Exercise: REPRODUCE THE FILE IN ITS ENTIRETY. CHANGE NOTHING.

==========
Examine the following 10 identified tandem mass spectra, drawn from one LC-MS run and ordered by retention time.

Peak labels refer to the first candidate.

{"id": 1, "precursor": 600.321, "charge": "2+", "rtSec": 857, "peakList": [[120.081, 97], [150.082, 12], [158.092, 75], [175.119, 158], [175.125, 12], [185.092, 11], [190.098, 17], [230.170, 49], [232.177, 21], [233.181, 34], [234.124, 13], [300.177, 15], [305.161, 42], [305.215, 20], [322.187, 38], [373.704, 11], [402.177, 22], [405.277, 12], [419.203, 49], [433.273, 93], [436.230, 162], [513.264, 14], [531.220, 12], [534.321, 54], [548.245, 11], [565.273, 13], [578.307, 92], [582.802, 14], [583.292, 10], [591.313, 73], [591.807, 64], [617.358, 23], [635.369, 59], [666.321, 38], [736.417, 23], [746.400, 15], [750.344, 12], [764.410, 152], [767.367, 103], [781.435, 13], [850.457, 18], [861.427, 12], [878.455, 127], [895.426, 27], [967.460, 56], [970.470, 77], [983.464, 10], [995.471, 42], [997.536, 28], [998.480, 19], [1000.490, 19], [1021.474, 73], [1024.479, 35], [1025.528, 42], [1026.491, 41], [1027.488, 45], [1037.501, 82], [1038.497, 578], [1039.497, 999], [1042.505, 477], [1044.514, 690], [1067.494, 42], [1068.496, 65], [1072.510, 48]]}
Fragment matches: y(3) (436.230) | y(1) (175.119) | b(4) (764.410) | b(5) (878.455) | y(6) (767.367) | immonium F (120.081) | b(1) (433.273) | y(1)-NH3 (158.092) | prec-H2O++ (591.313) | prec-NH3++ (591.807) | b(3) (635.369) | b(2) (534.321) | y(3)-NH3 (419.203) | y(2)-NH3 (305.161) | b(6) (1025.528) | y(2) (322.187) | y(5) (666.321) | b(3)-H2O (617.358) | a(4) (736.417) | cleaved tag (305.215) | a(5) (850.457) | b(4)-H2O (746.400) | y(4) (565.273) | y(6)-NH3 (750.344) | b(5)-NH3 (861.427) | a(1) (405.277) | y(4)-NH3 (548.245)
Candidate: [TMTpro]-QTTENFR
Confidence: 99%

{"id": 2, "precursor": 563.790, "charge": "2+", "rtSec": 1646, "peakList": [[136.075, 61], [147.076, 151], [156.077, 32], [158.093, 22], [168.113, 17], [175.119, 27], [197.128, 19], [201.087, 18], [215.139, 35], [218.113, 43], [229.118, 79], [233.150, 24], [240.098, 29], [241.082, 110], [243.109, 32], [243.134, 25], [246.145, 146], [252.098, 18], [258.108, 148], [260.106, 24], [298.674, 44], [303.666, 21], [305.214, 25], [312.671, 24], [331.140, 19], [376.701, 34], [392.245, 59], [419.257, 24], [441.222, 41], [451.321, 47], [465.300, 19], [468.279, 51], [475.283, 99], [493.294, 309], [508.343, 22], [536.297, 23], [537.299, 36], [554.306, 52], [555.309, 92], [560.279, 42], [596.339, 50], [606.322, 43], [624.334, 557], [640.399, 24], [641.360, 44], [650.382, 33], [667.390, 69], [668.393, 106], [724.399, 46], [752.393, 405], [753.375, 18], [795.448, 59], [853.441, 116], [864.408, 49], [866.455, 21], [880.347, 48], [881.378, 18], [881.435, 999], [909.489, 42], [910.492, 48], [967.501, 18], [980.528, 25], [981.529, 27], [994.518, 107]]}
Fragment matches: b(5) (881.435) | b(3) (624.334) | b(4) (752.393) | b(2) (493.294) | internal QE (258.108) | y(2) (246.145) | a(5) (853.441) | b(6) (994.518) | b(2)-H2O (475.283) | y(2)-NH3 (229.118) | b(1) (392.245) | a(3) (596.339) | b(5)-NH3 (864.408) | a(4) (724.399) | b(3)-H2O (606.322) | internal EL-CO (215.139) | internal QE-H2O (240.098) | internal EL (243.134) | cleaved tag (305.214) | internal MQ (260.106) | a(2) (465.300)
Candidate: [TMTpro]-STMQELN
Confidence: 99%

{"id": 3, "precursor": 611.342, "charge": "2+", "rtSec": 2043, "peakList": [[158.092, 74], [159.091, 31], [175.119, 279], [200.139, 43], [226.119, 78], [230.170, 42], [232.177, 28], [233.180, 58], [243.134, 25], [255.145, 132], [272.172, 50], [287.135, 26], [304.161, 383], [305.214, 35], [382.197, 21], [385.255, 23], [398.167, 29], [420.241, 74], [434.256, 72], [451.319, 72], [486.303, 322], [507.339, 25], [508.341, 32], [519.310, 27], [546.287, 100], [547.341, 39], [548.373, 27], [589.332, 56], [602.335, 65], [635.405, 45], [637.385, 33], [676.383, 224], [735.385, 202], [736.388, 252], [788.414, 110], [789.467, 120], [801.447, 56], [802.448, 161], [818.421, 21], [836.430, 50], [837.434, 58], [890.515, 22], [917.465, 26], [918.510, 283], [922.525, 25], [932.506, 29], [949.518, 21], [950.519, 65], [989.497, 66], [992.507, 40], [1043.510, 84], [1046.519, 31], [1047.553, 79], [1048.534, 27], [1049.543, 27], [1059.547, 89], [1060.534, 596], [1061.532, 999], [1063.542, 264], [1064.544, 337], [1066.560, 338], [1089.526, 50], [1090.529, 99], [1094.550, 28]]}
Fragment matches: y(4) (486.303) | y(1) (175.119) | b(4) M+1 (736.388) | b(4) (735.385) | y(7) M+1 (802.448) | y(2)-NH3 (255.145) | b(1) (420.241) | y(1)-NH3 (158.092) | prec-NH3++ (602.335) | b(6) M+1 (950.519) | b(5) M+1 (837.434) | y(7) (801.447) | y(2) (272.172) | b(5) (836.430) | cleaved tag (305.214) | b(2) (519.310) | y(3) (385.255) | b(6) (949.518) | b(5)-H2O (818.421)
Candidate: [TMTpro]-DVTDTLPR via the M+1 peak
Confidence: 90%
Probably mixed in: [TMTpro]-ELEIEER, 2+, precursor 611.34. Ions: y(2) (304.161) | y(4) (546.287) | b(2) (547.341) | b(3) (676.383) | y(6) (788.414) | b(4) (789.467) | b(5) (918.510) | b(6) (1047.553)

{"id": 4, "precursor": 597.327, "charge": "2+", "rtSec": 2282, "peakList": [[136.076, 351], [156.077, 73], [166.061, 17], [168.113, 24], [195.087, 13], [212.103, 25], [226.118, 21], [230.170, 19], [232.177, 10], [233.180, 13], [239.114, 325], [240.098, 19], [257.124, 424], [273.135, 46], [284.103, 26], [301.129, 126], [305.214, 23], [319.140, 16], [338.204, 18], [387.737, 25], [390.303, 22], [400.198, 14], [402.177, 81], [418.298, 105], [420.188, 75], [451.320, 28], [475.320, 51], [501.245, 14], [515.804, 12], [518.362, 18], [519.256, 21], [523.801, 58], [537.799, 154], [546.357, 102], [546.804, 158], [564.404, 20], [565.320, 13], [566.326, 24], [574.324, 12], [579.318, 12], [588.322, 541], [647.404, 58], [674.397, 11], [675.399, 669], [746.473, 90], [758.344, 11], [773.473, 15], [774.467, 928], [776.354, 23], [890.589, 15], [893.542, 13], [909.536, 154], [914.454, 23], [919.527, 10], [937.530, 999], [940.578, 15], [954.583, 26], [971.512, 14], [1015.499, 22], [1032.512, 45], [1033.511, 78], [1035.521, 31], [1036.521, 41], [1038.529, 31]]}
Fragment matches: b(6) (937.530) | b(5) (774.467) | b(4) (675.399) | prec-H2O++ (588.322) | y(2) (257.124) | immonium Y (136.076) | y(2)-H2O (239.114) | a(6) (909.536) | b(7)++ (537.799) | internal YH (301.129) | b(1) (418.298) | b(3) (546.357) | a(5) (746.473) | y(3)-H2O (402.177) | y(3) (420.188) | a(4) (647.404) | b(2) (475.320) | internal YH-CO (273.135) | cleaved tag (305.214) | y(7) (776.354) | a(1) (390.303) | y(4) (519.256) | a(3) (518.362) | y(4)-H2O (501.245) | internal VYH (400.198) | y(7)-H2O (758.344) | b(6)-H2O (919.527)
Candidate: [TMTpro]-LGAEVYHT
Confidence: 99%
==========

Examine the following 10 identified tandem mass spectra, drawn from one LC-MS run and ordered by retention time.

Peak labels refer to the first candidate.

{"id": 1, "precursor": 600.321, "charge": "2+", "rtSec": 857, "peakList": [[120.081, 97], [150.082, 12], [158.092, 75], [175.119, 158], [175.125, 12], [185.092, 11], [190.098, 17], [230.170, 49], [232.177, 21], [233.181, 34], [234.124, 13], [300.177, 15], [305.161, 42], [305.215, 20], [322.187, 38], [373.704, 11], [402.177, 22], [405.277, 12], [419.203, 49], [433.273, 93], [436.230, 162], [513.264, 14], [531.220, 12], [534.321, 54], [548.245, 11], [565.273, 13], [578.307, 92], [582.802, 14], [583.292, 10], [591.313, 73], [591.807, 64], [617.358, 23], [635.369, 59], [666.321, 38], [736.417, 23], [746.400, 15], [750.344, 12], [764.410, 152], [767.367, 103], [781.435, 13], [850.457, 18], [861.427, 12], [878.455, 127], [895.426, 27], [967.460, 56], [970.470, 77], [983.464, 10], [995.471, 42], [997.536, 28], [998.480, 19], [1000.490, 19], [1021.474, 73], [1024.479, 35], [1025.528, 42], [1026.491, 41], [1027.488, 45], [1037.501, 82], [1038.497, 578], [1039.497, 999], [1042.505, 477], [1044.514, 690], [1067.494, 42], [1068.496, 65], [1072.510, 48]]}
Fragment matches: y(3) (436.230) | y(1) (175.119) | b(4) (764.410) | b(5) (878.455) | y(6) (767.367) | immonium F (120.081) | b(1) (433.273) | y(1)-NH3 (158.092) | prec-H2O++ (591.313) | prec-NH3++ (591.807) | b(3) (635.369) | b(2) (534.321) | y(3)-NH3 (419.203) | y(2)-NH3 (305.161) | b(6) (1025.528) | y(2) (322.187) | y(5) (666.321) | b(3)-H2O (617.358) | a(4) (736.417) | cleaved tag (305.215) | a(5) (850.457) | b(4)-H2O (746.400) | y(4) (565.273) | y(6)-NH3 (750.344) | b(5)-NH3 (861.427) | a(1) (405.277) | y(4)-NH3 (548.245)
Candidate: [TMTpro]-QTTENFR
Confidence: 99%

{"id": 2, "precursor": 563.790, "charge": "2+", "rtSec": 1646, "peakList": [[136.075, 61], [147.076, 151], [156.077, 32], [158.093, 22], [168.113, 17], [175.119, 27], [197.128, 19], [201.087, 18], [215.139, 35], [218.113, 43], [229.118, 79], [233.150, 24], [240.098, 29], [241.082, 110], [243.109, 32], [243.134, 25], [246.145, 146], [252.098, 18], [258.108, 148], [260.106, 24], [298.674, 44], [303.666, 21], [305.214, 25], [312.671, 24], [331.140, 19], [376.701, 34], [392.245, 59], [419.257, 24], [441.222, 41], [451.321, 47], [465.300, 19], [468.279, 51], [475.283, 99], [493.294, 309], [508.343, 22], [536.297, 23], [537.299, 36], [554.306, 52], [555.309, 92], [560.279, 42], [596.339, 50], [606.322, 43], [624.334, 557], [640.399, 24], [641.360, 44], [650.382, 33], [667.390, 69], [668.393, 106], [724.399, 46], [752.393, 405], [753.375, 18], [795.448, 59], [853.441, 116], [864.408, 49], [866.455, 21], [880.347, 48], [881.378, 18], [881.435, 999], [909.489, 42], [910.492, 48], [967.501, 18], [980.528, 25], [981.529, 27], [994.518, 107]]}
Fragment matches: b(5) (881.435) | b(3) (624.334) | b(4) (752.393) | b(2) (493.294) | internal QE (258.108) | y(2) (246.145) | a(5) (853.441) | b(6) (994.518) | b(2)-H2O (475.283) | y(2)-NH3 (229.118) | b(1) (392.245) | a(3) (596.339) | b(5)-NH3 (864.408) | a(4) (724.399) | b(3)-H2O (606.322) | internal EL-CO (215.139) | internal QE-H2O (240.098) | internal EL (243.134) | cleaved tag (305.214) | internal MQ (260.106) | a(2) (465.300)
Candidate: [TMTpro]-STMQELN
Confidence: 99%

{"id": 3, "precursor": 611.342, "charge": "2+", "rtSec": 2043, "peakList": [[158.092, 74], [159.091, 31], [175.119, 279], [200.139, 43], [226.119, 78], [230.170, 42], [232.177, 28], [233.180, 58], [243.134, 25], [255.145, 132], [272.172, 50], [287.135, 26], [304.161, 383], [305.214, 35], [382.197, 21], [385.255, 23], [398.167, 29], [420.241, 74], [434.256, 72], [451.319, 72], [486.303, 322], [507.339, 25], [508.341, 32], [519.310, 27], [546.287, 100], [547.341, 39], [548.373, 27], [589.332, 56], [602.335, 65], [635.405, 45], [637.385, 33], [676.383, 224], [735.385, 202], [736.388, 252], [788.414, 110], [789.467, 120], [801.447, 56], [802.448, 161], [818.421, 21], [836.430, 50], [837.434, 58], [890.515, 22], [917.465, 26], [918.510, 283], [922.525, 25], [932.506, 29], [949.518, 21], [950.519, 65], [989.497, 66], [992.507, 40], [1043.510, 84], [1046.519, 31], [1047.553, 79], [1048.534, 27], [1049.543, 27], [1059.547, 89], [1060.534, 596], [1061.532, 999], [1063.542, 264], [1064.544, 337], [1066.560, 338], [1089.526, 50], [1090.529, 99], [1094.550, 28]]}
Fragment matches: y(4) (486.303) | y(1) (175.119) | b(4) M+1 (736.388) | b(4) (735.385) | y(7) M+1 (802.448) | y(2)-NH3 (255.145) | b(1) (420.241) | y(1)-NH3 (158.092) | prec-NH3++ (602.335) | b(6) M+1 (950.519) | b(5) M+1 (837.434) | y(7) (801.447) | y(2) (272.172) | b(5) (836.430) | cleaved tag (305.214) | b(2) (519.310) | y(3) (385.255) | b(6) (949.518) | b(5)-H2O (818.421)
Candidate: [TMTpro]-DVTDTLPR via the M+1 peak
Confidence: 90%
Probably mixed in: [TMTpro]-ELEIEER, 2+, precursor 611.34. Ions: y(2) (304.161) | y(4) (546.287) | b(2) (547.341) | b(3) (676.383) | y(6) (788.414) | b(4) (789.467) | b(5) (918.510) | b(6) (1047.553)

{"id": 4, "precursor": 597.327, "charge": "2+", "rtSec": 2282, "peakList": [[136.076, 351], [156.077, 73], [166.061, 17], [168.113, 24], [195.087, 13], [212.103, 25], [226.118, 21], [230.170, 19], [232.177, 10], [233.180, 13], [239.114, 325], [240.098, 19], [257.124, 424], [273.135, 46], [284.103, 26], [301.129, 126], [305.214, 23], [319.140, 16], [338.204, 18], [387.737, 25], [390.303, 22], [400.198, 14], [402.177, 81], [418.298, 105], [420.188, 75], [451.320, 28], [475.320, 51], [501.245, 14], [515.804, 12], [518.362, 18], [519.256, 21], [523.801, 58], [537.799, 154], [546.357, 102], [546.804, 158], [564.404, 20], [565.320, 13], [566.326, 24], [574.324, 12], [579.318, 12], [588.322, 541], [647.404, 58], [674.397, 11], [675.399, 669], [746.473, 90], [758.344, 11], [773.473, 15], [774.467, 928], [776.354, 23], [890.589, 15], [893.542, 13], [909.536, 154], [914.454, 23], [919.527, 10], [937.530, 999], [940.578, 15], [954.583, 26], [971.512, 14], [1015.499, 22], [1032.512, 45], [1033.511, 78], [1035.521, 31], [1036.521, 41], [1038.529, 31]]}
Fragment matches: b(6) (937.530) | b(5) (774.467) | b(4) (675.399) | prec-H2O++ (588.322) | y(2) (257.124) | immonium Y (136.076) | y(2)-H2O (239.114) | a(6) (909.536) | b(7)++ (537.799) | internal YH (301.129) | b(1) (418.298) | b(3) (546.357) | a(5) (746.473) | y(3)-H2O (402.177) | y(3) (420.188) | a(4) (647.404) | b(2) (475.320) | internal YH-CO (273.135) | cleaved tag (305.214) | y(7) (776.354) | a(1) (390.303) | y(4) (519.256) | a(3) (518.362) | y(4)-H2O (501.245) | internal VYH (400.198) | y(7)-H2O (758.344) | b(6)-H2O (919.527)
Candidate: [TMTpro]-LGAEVYHT
Confidence: 99%